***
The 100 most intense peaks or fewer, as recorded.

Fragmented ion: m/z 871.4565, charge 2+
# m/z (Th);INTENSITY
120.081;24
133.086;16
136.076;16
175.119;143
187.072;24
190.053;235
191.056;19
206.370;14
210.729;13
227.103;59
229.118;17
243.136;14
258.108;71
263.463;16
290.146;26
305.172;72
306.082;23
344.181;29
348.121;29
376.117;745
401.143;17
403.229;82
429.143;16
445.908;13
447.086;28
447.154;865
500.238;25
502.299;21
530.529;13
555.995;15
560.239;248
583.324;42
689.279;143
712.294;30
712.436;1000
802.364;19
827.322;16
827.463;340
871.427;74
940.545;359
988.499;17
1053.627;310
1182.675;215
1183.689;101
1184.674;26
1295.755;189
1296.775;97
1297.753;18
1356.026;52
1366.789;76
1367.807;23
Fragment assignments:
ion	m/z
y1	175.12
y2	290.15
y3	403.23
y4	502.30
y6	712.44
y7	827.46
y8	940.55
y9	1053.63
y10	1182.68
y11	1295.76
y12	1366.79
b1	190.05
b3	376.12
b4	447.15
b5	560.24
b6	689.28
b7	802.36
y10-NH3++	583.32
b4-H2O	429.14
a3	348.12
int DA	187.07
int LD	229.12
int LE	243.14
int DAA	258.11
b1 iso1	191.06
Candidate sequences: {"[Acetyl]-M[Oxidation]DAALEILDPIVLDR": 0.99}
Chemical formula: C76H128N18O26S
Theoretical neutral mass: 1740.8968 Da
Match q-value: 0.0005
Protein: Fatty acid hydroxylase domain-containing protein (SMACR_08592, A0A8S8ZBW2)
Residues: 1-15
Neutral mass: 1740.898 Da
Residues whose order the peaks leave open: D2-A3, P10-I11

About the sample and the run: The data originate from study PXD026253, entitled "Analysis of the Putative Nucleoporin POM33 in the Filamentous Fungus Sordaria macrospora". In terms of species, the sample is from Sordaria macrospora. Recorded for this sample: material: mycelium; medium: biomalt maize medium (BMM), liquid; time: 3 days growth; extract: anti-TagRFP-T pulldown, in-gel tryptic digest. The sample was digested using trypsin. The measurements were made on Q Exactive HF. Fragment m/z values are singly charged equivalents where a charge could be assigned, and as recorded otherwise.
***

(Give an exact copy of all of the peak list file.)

The 100 most intense peaks or fewer, as recorded.

Fragmented ion: m/z 871.4565, charge 2+
# m/z (Th);INTENSITY
120.081;24
133.086;16
136.076;16
175.119;143
187.072;24
190.053;235
191.056;19
206.370;14
210.729;13
227.103;59
229.118;17
243.136;14
258.108;71
263.463;16
290.146;26
305.172;72
306.082;23
344.181;29
348.121;29
376.117;745
401.143;17
403.229;82
429.143;16
445.908;13
447.086;28
447.154;865
500.238;25
502.299;21
530.529;13
555.995;15
560.239;248
583.324;42
689.279;143
712.294;30
712.436;1000
802.364;19
827.322;16
827.463;340
871.427;74
940.545;359
988.499;17
1053.627;310
1182.675;215
1183.689;101
1184.674;26
1295.755;189
1296.775;97
1297.753;18
1356.026;52
1366.789;76
1367.807;23
Fragment assignments:
ion	m/z
y1	175.12
y2	290.15
y3	403.23
y4	502.30
y6	712.44
y7	827.46
y8	940.55
y9	1053.63
y10	1182.68
y11	1295.76
y12	1366.79
b1	190.05
b3	376.12
b4	447.15
b5	560.24
b6	689.28
b7	802.36
y10-NH3++	583.32
b4-H2O	429.14
a3	348.12
int DA	187.07
int LD	229.12
int LE	243.14
int DAA	258.11
b1 iso1	191.06
Candidate sequences: {"[Acetyl]-M[Oxidation]DAALEILDPIVLDR": 0.99}
Chemical formula: C76H128N18O26S
Theoretical neutral mass: 1740.8968 Da
Match q-value: 0.0005
Protein: Fatty acid hydroxylase domain-containing protein (SMACR_08592, A0A8S8ZBW2)
Residues: 1-15
Neutral mass: 1740.898 Da
Residues whose order the peaks leave open: D2-A3, P10-I11

About the sample and the run: The data originate from study PXD026253, entitled "Analysis of the Putative Nucleoporin POM33 in the Filamentous Fungus Sordaria macrospora". In terms of species, the sample is from Sordaria macrospora. Recorded for this sample: material: mycelium; medium: biomalt maize medium (BMM), liquid; time: 3 days growth; extract: anti-TagRFP-T pulldown, in-gel tryptic digest. The sample was digested using trypsin. The measurements were made on Q Exactive HF. Fragment m/z values are singly charged equivalents where a charge could be assigned, and as recorded otherwise.